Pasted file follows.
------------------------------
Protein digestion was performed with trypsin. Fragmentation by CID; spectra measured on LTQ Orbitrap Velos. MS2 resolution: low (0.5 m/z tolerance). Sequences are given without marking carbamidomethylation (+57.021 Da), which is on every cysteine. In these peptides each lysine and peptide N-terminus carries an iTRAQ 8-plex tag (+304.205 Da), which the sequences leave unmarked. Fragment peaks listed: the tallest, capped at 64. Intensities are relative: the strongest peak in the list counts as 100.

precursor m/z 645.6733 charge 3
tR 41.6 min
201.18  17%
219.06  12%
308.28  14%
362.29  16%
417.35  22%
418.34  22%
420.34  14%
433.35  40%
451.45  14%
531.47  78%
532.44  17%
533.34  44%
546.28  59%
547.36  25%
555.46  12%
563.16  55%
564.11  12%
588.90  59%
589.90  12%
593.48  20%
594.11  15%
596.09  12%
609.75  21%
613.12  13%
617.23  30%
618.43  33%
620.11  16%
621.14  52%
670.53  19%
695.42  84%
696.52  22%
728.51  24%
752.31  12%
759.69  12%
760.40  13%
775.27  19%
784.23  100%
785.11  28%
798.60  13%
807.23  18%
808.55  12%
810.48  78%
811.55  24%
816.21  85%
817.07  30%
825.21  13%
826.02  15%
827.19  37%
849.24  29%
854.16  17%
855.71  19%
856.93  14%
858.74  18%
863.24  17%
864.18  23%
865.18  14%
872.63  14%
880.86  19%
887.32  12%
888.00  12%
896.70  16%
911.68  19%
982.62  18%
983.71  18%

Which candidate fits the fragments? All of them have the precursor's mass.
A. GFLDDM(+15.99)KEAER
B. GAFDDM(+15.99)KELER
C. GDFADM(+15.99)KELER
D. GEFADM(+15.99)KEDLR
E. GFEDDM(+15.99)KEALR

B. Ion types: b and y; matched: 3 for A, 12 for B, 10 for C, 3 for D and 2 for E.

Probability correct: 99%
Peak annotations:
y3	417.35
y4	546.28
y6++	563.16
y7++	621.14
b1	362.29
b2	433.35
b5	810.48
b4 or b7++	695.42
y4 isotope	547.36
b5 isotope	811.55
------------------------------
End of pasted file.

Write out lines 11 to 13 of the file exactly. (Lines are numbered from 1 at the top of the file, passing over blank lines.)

433.35  40%
451.45  14%
531.47  78%